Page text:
Q & R: Reaching across the cultural & religious divide

Here’s the Q:

Brian, I have a thought about your blog response
You emphasize, rightly, that progress toward peace with Islam or any
other group must include making the effort to better understand them
and why they take the positions that they take. But that’s difficult
with Islam in ways not shared by other groups of “other”. As you
doubtless know, there are no translations of the Quran into any
language. There are some sort-of translations that Muslims allow to be
used as a crutch by people who want to learn Arabic. But they take it
as a cardinal principle that the words of the Prophet cannot be
translated and yet remain the words of the Prophet. While nearly
anybody, anywhere, can pick up a Bible in a familiar language, only
Arabic speakers can read the Quran.
The result is that anything an American may “know” about Islam has
been filtered through a great many layers of interpretation,
misinterpretation, bias, hatred, tradition, unrecognized cultural
references, etc.
I like languages, but I have little inclination to learn Arabic. Yet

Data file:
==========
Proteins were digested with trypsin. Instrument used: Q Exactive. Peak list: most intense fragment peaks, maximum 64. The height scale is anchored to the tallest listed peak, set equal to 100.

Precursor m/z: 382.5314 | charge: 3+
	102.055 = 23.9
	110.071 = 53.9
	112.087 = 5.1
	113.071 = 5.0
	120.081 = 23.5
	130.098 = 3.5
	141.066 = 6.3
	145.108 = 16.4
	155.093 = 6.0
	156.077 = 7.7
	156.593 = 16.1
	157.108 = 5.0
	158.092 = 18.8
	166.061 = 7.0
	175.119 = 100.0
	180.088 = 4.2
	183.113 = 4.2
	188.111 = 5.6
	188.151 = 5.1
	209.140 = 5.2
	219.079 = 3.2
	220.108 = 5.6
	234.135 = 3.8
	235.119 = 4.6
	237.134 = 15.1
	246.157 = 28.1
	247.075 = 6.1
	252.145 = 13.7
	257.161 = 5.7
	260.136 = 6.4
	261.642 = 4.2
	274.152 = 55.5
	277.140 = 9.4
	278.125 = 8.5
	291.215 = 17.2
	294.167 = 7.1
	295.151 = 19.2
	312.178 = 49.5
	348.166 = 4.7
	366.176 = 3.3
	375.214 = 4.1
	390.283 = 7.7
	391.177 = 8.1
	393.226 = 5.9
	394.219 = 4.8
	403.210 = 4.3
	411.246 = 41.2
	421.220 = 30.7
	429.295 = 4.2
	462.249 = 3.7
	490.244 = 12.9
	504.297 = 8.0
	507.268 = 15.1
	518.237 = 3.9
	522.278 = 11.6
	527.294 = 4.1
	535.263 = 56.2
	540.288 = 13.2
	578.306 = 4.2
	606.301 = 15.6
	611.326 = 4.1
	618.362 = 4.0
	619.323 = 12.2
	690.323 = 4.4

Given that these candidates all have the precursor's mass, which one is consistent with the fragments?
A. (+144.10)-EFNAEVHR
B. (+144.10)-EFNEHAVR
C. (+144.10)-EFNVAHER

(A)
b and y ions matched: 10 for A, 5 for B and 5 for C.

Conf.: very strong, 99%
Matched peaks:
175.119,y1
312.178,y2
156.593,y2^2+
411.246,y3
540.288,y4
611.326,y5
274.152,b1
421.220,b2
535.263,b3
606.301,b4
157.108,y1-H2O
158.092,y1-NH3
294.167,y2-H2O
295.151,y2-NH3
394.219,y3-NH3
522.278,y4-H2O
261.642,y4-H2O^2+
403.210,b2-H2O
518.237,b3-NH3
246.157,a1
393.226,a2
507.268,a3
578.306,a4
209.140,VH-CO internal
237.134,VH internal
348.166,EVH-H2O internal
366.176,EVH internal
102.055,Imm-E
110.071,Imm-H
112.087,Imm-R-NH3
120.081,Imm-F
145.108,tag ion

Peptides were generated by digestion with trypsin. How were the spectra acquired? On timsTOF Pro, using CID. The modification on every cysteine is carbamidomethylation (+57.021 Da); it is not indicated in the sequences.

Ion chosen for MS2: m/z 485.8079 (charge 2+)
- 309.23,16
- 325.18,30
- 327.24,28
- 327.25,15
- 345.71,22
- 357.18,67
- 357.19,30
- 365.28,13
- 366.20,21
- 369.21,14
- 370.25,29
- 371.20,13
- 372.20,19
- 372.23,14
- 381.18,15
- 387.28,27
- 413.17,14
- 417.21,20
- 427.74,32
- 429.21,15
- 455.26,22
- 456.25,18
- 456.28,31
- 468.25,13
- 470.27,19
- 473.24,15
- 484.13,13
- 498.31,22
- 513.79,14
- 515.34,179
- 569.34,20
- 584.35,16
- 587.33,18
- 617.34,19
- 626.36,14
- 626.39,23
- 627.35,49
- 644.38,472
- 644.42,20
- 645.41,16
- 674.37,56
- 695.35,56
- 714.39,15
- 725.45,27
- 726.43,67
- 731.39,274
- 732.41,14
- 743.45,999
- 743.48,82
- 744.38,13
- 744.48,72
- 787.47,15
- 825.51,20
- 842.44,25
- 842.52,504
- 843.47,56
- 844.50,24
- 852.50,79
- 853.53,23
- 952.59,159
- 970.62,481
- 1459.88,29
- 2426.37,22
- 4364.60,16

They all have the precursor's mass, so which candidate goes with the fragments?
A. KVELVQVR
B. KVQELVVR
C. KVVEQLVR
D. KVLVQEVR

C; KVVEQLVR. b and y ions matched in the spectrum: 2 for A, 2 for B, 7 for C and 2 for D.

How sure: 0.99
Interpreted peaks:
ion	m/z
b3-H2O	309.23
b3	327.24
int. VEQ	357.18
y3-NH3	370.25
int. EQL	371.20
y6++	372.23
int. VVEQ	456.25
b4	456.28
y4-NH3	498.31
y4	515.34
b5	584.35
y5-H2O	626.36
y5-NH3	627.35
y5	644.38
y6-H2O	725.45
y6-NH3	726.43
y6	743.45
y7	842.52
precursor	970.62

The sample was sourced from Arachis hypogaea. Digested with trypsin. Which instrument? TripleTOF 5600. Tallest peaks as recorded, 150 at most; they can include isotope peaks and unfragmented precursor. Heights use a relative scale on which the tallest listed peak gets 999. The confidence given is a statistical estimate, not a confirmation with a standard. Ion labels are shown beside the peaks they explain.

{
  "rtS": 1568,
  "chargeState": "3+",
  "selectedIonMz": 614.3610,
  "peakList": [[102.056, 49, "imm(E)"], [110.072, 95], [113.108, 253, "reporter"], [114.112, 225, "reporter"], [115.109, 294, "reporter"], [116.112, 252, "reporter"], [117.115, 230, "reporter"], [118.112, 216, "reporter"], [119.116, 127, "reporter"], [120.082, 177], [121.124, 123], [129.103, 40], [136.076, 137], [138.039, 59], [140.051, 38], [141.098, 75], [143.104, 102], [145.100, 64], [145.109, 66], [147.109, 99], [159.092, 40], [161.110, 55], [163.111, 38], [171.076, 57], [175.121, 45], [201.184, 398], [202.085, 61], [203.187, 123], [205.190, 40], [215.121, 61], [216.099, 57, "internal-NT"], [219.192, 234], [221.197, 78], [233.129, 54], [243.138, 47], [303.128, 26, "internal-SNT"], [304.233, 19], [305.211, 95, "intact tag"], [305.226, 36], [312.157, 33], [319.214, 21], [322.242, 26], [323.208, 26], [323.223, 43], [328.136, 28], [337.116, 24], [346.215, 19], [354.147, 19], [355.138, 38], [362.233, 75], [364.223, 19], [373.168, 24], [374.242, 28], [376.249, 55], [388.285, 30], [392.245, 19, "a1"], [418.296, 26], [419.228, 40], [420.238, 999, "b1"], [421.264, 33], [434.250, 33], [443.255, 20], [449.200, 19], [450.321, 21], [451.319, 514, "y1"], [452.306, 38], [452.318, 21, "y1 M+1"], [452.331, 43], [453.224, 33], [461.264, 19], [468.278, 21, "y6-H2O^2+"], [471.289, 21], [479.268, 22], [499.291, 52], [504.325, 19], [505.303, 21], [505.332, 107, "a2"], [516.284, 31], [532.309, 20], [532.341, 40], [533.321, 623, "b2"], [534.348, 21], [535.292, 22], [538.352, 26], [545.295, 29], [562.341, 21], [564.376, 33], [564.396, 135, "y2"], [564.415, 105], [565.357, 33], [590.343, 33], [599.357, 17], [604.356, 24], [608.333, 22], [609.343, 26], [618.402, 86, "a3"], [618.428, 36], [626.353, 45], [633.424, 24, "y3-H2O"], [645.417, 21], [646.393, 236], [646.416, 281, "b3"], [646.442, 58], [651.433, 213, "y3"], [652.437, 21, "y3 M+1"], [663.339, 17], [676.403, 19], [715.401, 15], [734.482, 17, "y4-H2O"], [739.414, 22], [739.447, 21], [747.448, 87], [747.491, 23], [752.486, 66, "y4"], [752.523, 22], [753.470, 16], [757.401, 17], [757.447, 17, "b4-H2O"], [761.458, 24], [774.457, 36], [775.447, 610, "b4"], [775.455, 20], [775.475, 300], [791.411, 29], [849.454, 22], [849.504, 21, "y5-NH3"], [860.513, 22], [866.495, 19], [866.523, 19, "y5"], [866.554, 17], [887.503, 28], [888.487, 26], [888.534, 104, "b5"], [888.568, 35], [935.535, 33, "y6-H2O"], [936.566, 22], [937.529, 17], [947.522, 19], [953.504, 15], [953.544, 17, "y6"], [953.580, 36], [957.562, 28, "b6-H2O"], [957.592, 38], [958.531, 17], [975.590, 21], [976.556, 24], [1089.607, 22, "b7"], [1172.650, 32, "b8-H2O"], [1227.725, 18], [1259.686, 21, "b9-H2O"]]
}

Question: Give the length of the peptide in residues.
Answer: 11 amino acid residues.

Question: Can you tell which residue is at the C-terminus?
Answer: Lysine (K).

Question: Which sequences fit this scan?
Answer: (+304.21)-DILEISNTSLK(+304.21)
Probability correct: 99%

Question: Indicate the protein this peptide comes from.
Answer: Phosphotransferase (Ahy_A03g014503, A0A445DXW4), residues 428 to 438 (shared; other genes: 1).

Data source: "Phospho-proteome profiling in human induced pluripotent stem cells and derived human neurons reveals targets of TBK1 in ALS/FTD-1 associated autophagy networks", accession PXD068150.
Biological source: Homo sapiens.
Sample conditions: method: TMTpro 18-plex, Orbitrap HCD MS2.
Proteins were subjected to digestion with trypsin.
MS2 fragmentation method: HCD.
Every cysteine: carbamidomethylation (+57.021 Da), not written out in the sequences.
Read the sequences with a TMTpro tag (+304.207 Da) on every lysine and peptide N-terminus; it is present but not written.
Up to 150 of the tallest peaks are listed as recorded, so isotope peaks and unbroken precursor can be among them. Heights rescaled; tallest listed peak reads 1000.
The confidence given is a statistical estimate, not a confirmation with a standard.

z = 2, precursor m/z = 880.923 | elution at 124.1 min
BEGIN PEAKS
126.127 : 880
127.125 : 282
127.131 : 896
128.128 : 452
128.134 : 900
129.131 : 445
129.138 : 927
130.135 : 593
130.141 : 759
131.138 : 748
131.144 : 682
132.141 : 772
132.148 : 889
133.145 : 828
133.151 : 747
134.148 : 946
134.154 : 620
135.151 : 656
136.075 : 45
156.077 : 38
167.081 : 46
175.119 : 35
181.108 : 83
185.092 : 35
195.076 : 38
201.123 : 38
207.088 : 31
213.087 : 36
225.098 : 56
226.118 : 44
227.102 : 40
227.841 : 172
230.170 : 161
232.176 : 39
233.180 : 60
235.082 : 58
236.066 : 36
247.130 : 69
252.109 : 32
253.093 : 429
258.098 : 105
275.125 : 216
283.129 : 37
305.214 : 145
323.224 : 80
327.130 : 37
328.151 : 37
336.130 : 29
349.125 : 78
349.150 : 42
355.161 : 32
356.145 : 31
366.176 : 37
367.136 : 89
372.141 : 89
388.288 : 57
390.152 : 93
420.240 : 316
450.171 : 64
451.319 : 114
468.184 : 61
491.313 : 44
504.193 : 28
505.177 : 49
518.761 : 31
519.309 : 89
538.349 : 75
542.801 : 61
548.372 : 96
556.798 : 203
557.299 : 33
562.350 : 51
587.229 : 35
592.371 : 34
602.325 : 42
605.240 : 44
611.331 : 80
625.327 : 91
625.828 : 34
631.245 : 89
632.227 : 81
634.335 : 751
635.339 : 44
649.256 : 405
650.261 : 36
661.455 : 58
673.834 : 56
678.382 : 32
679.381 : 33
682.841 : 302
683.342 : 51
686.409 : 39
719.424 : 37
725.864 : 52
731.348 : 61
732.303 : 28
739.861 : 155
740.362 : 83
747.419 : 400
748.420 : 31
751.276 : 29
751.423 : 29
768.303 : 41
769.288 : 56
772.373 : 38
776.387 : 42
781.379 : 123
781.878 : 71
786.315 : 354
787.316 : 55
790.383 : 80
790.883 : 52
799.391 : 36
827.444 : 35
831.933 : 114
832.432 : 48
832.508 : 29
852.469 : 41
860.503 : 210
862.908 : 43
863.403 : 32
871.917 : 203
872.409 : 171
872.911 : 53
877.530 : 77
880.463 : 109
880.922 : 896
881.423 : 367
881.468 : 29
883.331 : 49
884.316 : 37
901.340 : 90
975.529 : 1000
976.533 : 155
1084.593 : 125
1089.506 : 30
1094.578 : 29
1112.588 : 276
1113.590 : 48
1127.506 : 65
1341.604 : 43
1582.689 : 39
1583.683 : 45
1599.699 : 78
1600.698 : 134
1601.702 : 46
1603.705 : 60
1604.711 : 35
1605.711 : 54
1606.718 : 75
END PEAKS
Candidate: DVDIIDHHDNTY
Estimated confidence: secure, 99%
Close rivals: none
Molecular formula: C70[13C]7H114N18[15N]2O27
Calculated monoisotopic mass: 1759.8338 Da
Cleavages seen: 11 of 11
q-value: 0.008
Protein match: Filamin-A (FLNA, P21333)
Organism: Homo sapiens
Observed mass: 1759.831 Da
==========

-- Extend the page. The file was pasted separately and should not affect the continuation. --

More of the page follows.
we must come to a better understanding of Muslims. For that, we need a
strategy. A number of things you’ve written suggest that your strategy
for better understanding Muslims has been to meet as many as possible
and have long talks, taking a nonjudgmental attitude so that neither
party gets mad and storms out. Great. But that strategy doesn’t work
for many Americans.
Any suggestions?

Here’s the R:
Thanks for this question. The fact is, you could also say that to some degree, ‘anything an American may “know” about Christianity or Juadism has also been filtered through a great many layers of interpretation, misinterpretation, bias, hatred, tradition, unrecognized cultural references, etc.’ Fortunately, there are many translation of the Quran into English and other languages. Since avid readers of the Bible will already know that there is always an element of interpretation in any translation, people sensitive to the issues and complexities of biblical translation and interpretation are well placed to read the Quran responsibly in translation … not in a way that would satisfy all Muslim scholars, but in a way that will replace complete ignorance with a responsible knowledge base.
In addition, there are excellent introductions to Islam, written by both Muslims and Christians. Here are three resources I would especially recommend:
1. John Esposito’s works, beginning with Islam: The Straight Path.
2. Who Speaks for Islam summarizes a monumental demographic study and dispels many myths. It’s short, readable, and research based.
3. Reza Aslan’s No God but God is also highly readable and helpful.
As for building relationships between Christian and Muslim congregations, people like my friend Jeff Burns and organizations like Peace Catalyst are going important and needed work, among many others.
And here’s another great resource:

Excerpts from “The Jesus Fatwah” by Living the Questions from Living the Questions on Vimeo.